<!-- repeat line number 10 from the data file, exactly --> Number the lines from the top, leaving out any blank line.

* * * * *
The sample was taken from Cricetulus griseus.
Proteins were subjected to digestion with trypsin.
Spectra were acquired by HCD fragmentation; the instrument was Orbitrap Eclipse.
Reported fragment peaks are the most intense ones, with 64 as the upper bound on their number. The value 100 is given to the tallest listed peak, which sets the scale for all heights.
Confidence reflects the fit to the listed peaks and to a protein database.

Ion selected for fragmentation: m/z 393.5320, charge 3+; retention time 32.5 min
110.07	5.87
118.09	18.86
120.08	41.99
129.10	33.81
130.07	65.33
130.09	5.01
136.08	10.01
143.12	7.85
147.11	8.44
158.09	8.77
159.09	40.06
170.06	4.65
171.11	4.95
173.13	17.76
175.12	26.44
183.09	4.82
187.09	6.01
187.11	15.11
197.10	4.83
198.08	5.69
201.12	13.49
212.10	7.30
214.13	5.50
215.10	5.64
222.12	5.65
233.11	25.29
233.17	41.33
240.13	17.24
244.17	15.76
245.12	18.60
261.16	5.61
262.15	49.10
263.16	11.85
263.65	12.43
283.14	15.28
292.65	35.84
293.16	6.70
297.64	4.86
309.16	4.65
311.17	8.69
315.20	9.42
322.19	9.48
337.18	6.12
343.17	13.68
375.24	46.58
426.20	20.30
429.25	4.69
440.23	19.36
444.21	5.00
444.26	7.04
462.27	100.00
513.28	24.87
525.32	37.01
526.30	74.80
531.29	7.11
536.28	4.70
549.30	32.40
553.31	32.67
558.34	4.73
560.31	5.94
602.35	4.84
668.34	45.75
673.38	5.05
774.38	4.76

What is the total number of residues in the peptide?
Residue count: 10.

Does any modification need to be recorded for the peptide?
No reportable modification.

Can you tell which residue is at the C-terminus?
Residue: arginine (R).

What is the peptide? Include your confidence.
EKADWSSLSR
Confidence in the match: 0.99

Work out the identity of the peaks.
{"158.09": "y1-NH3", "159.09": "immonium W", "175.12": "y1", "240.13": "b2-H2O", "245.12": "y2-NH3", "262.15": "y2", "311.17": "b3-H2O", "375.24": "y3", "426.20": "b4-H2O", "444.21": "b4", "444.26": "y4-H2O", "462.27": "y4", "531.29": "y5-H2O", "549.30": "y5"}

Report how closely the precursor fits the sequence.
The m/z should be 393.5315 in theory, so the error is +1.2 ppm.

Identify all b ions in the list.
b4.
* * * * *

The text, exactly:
129.10	33.81